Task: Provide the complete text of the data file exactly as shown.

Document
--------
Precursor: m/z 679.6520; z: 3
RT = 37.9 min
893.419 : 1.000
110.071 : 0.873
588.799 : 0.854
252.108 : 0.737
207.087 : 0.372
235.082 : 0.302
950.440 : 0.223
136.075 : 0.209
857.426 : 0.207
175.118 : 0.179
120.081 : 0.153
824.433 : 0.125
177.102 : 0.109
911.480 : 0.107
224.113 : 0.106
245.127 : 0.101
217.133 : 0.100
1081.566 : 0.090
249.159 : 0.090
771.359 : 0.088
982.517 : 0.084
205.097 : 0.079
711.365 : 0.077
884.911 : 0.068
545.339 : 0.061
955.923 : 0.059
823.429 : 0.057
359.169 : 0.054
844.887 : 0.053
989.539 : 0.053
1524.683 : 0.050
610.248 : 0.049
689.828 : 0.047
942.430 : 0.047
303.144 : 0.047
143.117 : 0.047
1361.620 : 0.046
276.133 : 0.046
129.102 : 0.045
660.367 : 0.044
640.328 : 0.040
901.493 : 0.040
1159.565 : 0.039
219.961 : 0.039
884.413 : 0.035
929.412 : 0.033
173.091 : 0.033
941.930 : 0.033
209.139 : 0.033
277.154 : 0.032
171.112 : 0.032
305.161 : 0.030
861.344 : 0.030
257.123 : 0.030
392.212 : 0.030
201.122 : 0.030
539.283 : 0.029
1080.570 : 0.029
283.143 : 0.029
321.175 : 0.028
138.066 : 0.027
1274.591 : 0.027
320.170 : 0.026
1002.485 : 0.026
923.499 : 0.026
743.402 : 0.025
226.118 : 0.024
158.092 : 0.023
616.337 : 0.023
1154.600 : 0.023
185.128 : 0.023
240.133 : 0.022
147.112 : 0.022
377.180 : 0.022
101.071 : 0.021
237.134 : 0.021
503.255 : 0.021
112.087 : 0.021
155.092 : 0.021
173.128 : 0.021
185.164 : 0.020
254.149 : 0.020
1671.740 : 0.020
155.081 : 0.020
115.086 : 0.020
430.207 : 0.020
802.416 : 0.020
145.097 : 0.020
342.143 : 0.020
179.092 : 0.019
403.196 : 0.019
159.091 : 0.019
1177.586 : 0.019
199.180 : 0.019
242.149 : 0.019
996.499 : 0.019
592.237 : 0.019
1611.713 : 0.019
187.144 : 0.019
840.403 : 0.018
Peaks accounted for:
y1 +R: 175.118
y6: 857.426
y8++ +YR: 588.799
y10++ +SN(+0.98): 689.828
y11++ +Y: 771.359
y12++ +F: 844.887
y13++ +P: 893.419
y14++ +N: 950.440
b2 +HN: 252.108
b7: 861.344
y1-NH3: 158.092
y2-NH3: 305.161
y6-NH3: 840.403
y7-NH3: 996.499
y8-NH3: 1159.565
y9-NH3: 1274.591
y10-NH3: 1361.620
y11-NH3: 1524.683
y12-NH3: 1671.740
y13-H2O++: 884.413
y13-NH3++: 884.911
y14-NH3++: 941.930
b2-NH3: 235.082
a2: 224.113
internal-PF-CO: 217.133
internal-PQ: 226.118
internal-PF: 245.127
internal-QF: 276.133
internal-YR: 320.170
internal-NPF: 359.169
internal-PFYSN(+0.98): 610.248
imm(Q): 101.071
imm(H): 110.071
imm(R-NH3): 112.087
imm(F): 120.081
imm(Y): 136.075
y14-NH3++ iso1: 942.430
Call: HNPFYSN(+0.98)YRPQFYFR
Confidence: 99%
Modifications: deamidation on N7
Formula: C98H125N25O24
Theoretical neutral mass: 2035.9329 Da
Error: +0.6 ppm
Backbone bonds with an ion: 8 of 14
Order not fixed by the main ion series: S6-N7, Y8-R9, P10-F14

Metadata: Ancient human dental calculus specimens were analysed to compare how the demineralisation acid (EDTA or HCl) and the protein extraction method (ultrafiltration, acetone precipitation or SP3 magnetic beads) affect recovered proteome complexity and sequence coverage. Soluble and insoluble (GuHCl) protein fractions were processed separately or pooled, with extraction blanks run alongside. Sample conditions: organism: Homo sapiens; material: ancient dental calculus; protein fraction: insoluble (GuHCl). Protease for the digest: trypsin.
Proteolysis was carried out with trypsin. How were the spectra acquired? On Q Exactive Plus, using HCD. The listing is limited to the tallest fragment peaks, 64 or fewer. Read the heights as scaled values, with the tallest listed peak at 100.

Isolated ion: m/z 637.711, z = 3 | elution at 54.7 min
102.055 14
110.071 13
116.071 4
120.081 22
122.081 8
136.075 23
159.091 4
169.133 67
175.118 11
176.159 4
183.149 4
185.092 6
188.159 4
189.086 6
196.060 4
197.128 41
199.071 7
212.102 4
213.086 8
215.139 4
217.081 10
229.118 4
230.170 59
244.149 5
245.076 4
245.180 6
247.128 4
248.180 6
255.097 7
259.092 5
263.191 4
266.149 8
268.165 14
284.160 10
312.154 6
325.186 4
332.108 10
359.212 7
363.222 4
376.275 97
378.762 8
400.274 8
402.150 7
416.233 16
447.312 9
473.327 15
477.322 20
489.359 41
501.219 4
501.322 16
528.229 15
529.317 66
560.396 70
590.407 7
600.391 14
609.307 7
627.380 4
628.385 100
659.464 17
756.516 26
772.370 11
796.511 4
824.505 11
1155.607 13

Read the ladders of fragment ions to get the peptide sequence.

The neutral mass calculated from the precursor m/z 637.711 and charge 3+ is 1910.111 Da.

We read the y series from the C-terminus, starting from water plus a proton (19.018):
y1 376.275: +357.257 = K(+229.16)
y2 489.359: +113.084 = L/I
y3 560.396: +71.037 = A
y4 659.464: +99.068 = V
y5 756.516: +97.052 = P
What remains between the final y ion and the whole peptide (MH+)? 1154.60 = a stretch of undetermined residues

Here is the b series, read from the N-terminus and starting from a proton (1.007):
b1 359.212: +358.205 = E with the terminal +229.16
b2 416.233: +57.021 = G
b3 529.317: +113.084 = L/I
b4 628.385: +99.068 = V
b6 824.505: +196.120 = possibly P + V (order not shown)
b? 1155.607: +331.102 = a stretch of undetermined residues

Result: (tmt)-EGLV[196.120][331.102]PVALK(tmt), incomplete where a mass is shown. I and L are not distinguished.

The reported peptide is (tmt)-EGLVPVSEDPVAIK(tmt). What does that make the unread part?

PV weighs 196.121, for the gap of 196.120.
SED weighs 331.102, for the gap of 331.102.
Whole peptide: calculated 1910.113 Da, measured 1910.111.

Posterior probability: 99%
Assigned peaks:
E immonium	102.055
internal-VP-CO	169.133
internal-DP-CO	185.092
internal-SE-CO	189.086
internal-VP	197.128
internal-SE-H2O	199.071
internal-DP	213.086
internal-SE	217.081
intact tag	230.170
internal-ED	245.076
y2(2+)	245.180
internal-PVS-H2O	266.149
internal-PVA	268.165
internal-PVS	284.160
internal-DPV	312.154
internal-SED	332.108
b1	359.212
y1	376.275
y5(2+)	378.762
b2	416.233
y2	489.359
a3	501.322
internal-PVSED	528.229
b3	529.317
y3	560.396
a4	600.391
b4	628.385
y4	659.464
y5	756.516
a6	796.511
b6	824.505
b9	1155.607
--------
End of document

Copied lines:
Precursor: m/z 679.6520; z: 3
RT = 37.9 min
893.419 : 1.000
110.071 : 0.873
588.799 : 0.854
252.108 : 0.737
207.087 : 0.372
235.082 : 0.302
950.440 : 0.223
136.075 : 0.209
857.426 : 0.207
175.118 : 0.179
120.081 : 0.153
824.433 : 0.125
177.102 : 0.109
911.480 : 0.107
224.113 : 0.106
245.127 : 0.101
217.133 : 0.100
1081.566 : 0.090
249.159 : 0.090
771.359 : 0.088
982.517 : 0.084
205.097 : 0.079
711.365 : 0.077
884.911 : 0.068
545.339 : 0.061
955.923 : 0.059
823.429 : 0.057
359.169 : 0.054
844.887 : 0.053
989.539 : 0.053
1524.683 : 0.050
610.248 : 0.049
689.828 : 0.047
942.430 : 0.047
303.144 : 0.047
143.117 : 0.047
1361.620 : 0.046
276.133 : 0.046
129.102 : 0.045
660.367 : 0.044
640.328 : 0.040
901.493 : 0.040
1159.565 : 0.039
219.961 : 0.039
884.413 : 0.035
929.412 : 0.033
173.091 : 0.033
941.930 : 0.033
209.139 : 0.033
277.154 : 0.032
171.112 : 0.032
305.161 : 0.030
861.344 : 0.030
257.123 : 0.030
392.212 : 0.030
201.122 : 0.030
539.283 : 0.029
1080.570 : 0.029
283.143 : 0.029
321.175 : 0.028
138.066 : 0.027
1274.591 : 0.027
320.170 : 0.026
1002.485 : 0.026
923.499 : 0.026
743.402 : 0.025
226.118 : 0.024
158.092 : 0.023
616.337 : 0.023
1154.600 : 0.023
185.128 : 0.023
240.133 : 0.022
147.112 : 0.022
377.180 : 0.022
101.071 : 0.021
237.134 : 0.021
503.255 : 0.021
112.087 : 0.021
155.092 : 0.021
173.128 : 0.021
185.164 : 0.020
254.149 : 0.020
1671.740 : 0.020
155.081 : 0.020
115.086 : 0.020
430.207 : 0.020
802.416 : 0.020
145.097 : 0.020
342.143 : 0.020
179.092 : 0.019
403.196 : 0.019
159.091 : 0.019
1177.586 : 0.019
199.180 : 0.019
242.149 : 0.019
996.499 : 0.019
592.237 : 0.019
1611.713 : 0.019
187.144 : 0.019
840.403 : 0.018
Peaks accounted for:
y1 +R: 175.118
y6: 857.426
y8++ +YR: 588.799
y10++ +SN(+0.98): 689.828
y11++ +Y: 771.359
y12++ +F: 844.887
y13++ +P: 893.419
y14++ +N: 950.440
b2 +HN: 252.108
b7: 861.344
y1-NH3: 158.092
y2-NH3: 305.161
y6-NH3: 840.403
y7-NH3: 996.499
y8-NH3: 1159.565
y9-NH3: 1274.591
y10-NH3: 1361.620
y11-NH3: 1524.683
y12-NH3: 1671.740
y13-H2O++: 884.413
y13-NH3++: 884.911
y14-NH3++: 941.930
b2-NH3: 235.082
a2: 224.113
internal-PF-CO: 217.133
internal-PQ: 226.118
internal-PF: 245.127
internal-QF: 276.133
internal-YR: 320.170
internal-NPF: 359.169
internal-PFYSN(+0.98): 610.248
imm(Q): 101.071
imm(H): 110.071
imm(R-NH3): 112.087
imm(F): 120.081
imm(Y): 136.075
y14-NH3++ iso1: 942.430
Call: HNPFYSN(+0.98)YRPQFYFR
Confidence: 99%
Modifications: deamidation on N7
Formula: C98H125N25O24
Theoretical neutral mass: 2035.9329 Da
Error: +0.6 ppm
Backbone bonds with an ion: 8 of 14
Order not fixed by the main ion series: S6-N7, Y8-R9, P10-F14

Metadata: Ancient human dental calculus specimens were analysed to compare how the demineralisation acid (EDTA or HCl) and the protein extraction method (ultrafiltration, acetone precipitation or SP3 magnetic beads) affect recovered proteome complexity and sequence coverage. Soluble and insoluble (GuHCl) protein fractions were processed separately or pooled, with extraction blanks run alongside. Sample conditions: organism: Homo sapiens; material: ancient dental calculus; protein fraction: insoluble (GuHCl). Protease for the digest: trypsin.
Proteolysis was carried out with trypsin. How were the spectra acquired? On Q Exactive Plus, using HCD. The listing is limited to the tallest fragment peaks, 64 or fewer. Read the heights as scaled values, with the tallest listed peak at 100.

Isolated ion: m/z 637.711, z = 3 | elution at 54.7 min
102.055 14
110.071 13
116.071 4
120.081 22
122.081 8
136.075 23
159.091 4
169.133 67
175.118 11
176.159 4
183.149 4
185.092 6
188.159 4
189.086 6
196.060 4
197.128 41
199.071 7
212.102 4
213.086 8
215.139 4
217.081 10
229.118 4
230.170 59
244.149 5
245.076 4
245.180 6
247.128 4
248.180 6
255.097 7
259.092 5
263.191 4
266.149 8
268.165 14
284.160 10
312.154 6
325.186 4
332.108 10
359.212 7
363.222 4
376.275 97
378.762 8
400.274 8
402.150 7
416.233 16
447.312 9
473.327 15
477.322 20
489.359 41
501.219 4
501.322 16
528.229 15
529.317 66
560.396 70
590.407 7
600.391 14
609.307 7
627.380 4
628.385 100
659.464 17
756.516 26
772.370 11
796.511 4
824.505 11
1155.607 13

Read the ladders of fragment ions to get the peptide sequence.

The neutral mass calculated from the precursor m/z 637.711 and charge 3+ is 1910.111 Da.

We read the y series from the C-terminus, starting from water plus a proton (19.018):
y1 376.275: +357.257 = K(+229.16)
y2 489.359: +113.084 = L/I
y3 560.396: +71.037 = A
y4 659.464: +99.068 = V
y5 756.516: +97.052 = P
What remains between the final y ion and the whole peptide (MH+)? 1154.60 = a stretch of undetermined residues

Here is the b series, read from the N-terminus and starting from a proton (1.007):
b1 359.212: +358.205 = E with the terminal +229.16
b2 416.233: +57.021 = G
b3 529.317: +113.084 = L/I
b4 628.385: +99.068 = V
b6 824.505: +196.120 = possibly P + V (order not shown)
b? 1155.607: +331.102 = a stretch of undetermined residues

Result: (tmt)-EGLV[196.120][331.102]PVALK(tmt), incomplete where a mass is shown. I and L are not distinguished.

The reported peptide is (tmt)-EGLVPVSEDPVAIK(tmt). What does that make the unread part?

PV weighs 196.121, for the gap of 196.120.
SED weighs 331.102, for the gap of 331.102.
Whole peptide: calculated 1910.113 Da, measured 1910.111.

Posterior probability: 99%
Assigned peaks:
E immonium	102.055
internal-VP-CO	169.133
internal-DP-CO	185.092
internal-SE-CO	189.086
internal-VP	197.128
internal-SE-H2O	199.071
internal-DP	213.086
internal-SE	217.081
intact tag	230.170
internal-ED	245.076
y2(2+)	245.180
internal-PVS-H2O	266.149
internal-PVA	268.165
internal-PVS	284.160
internal-DPV	312.154
internal-SED	332.108
b1	359.212
y1	376.275
y5(2+)	378.762
b2	416.233
y2	489.359
a3	501.322
internal-PVSED	528.229
b3	529.317
y3	560.396
a4	600.391
b4	628.385
y4	659.464
y5	756.516
a6	796.511
b6	824.505
b9	1155.607